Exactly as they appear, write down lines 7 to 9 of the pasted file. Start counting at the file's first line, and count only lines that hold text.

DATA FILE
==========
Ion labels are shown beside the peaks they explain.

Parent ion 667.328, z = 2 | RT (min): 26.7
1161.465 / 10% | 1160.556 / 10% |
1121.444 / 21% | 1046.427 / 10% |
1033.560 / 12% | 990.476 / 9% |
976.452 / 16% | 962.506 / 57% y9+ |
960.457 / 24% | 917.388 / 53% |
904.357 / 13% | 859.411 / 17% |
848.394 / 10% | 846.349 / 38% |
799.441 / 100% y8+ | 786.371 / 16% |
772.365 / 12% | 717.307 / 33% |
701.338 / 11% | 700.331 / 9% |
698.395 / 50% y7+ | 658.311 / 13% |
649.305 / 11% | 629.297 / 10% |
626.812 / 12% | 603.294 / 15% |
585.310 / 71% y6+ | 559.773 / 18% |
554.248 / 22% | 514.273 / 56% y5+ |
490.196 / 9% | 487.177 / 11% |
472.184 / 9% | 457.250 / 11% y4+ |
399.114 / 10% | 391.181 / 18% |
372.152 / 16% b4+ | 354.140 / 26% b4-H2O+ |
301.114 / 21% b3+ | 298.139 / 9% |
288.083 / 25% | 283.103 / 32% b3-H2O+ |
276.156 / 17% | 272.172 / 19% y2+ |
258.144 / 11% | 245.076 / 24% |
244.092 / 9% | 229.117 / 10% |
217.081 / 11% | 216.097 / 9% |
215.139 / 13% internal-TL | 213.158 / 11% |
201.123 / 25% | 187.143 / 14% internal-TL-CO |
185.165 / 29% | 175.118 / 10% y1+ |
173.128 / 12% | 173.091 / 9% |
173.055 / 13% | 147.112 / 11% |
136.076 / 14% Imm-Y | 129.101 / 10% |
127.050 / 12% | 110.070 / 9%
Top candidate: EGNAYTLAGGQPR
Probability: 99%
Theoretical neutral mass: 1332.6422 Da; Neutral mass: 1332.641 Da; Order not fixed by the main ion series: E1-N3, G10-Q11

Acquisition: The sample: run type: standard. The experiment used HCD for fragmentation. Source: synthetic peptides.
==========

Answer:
960.457 / 24% | 917.388 / 53% |
904.357 / 13% | 859.411 / 17% |
848.394 / 10% | 846.349 / 38% |